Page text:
It looks as if LEDs will be a key component of the data-driven cities of tomorrow.

New interactive infographic rates risks in all 50 states

After the jump is a new infographic that was suggested as a follow up to my post highlighting that three Detroit neighborhoods had topped the list of most dangerous places to live. Just as depressingly, this map pulls data from various sources to rank all 50 states based on the terrible things that could happen to you there. You can check out the original webpage here. Notably for midwesterners, Illinois and Michigan are ranked 40th and 44th respectively for murders per 100,000 people (with rank 51 being the worst and going to D.C.), and Illinois has the highest percentage of adults reporting poor mental health (according to a Kaiser Family Foundation analysis of CDC data). Obnoxiously, as you’ll see if you interact with the map, the states are color-coded by total number of murders and traffic fatalities, even though the title for those sections says “per 100,000.” To clarify the accurate info click “see the data behind the rankings.” Continue reading “New interactive infographic rates risks in all 50 states”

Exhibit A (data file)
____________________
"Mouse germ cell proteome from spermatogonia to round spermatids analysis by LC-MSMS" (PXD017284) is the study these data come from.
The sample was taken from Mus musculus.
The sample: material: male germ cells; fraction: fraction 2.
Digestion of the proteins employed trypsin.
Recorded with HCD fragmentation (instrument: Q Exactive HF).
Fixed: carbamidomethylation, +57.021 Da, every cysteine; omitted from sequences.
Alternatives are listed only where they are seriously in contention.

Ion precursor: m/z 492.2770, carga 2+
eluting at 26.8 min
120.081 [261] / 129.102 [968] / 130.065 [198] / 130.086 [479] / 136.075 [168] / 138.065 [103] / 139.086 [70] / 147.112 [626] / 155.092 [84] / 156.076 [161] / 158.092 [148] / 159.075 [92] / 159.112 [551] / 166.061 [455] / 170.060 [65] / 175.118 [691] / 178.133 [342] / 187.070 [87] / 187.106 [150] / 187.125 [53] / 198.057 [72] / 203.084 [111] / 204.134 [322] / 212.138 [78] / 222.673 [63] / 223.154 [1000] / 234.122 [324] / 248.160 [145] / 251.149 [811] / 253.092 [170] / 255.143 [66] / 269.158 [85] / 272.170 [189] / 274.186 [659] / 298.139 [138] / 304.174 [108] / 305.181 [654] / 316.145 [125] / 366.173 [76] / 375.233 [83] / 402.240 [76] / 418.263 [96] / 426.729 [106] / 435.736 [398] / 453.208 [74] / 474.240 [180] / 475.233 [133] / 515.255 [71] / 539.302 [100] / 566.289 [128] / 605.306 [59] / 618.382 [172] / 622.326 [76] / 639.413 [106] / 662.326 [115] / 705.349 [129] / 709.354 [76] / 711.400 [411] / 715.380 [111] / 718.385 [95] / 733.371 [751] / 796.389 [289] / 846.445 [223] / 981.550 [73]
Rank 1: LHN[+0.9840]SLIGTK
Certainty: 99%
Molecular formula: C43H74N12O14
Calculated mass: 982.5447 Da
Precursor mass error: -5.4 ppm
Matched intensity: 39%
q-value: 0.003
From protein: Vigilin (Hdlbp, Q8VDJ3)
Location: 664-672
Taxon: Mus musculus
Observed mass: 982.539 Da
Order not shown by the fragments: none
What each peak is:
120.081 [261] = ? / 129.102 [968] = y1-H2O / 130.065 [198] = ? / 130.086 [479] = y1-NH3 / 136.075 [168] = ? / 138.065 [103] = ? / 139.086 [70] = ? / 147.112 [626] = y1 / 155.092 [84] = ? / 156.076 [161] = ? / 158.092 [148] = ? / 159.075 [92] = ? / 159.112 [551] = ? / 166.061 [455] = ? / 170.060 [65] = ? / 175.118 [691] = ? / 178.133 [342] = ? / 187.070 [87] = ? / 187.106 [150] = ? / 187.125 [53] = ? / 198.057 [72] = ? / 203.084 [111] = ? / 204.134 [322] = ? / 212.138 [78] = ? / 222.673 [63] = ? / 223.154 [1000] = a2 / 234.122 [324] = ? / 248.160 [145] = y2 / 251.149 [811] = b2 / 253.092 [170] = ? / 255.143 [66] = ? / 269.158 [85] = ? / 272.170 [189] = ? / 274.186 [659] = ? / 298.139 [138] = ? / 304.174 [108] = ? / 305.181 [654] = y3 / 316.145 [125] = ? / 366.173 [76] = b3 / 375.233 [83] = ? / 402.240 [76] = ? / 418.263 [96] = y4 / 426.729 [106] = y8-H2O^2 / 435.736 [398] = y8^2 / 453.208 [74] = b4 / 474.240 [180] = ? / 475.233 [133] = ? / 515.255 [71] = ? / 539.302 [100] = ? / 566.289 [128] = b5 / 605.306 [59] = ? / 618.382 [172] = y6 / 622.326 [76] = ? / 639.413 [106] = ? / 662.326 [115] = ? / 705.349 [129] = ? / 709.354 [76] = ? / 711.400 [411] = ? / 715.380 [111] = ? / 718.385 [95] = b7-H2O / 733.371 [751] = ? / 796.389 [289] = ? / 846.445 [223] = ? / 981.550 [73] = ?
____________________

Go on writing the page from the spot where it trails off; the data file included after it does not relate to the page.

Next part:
A cautionary, historic tale of data-based governance

Robert McNamara at a cabinet meeting
Robert McNamara at a cabinet meeting

Earlier this summer, Washington Monthly ran a piece by Haley Sweetland Edwards entitled “A Short History of Data-Driven Government.” The article focuses on a decidedly dispiriting story about Robert McNamara, who she calls the “father of data-based government.”

Edwards first describes how McNamara, a former army captain, learned about efficiency at Harvard Business School,  used his skills to climb the ladder at Ford Motor Company, and eventually landed in President Kennedy’s cabinet, as Secretary of Defense.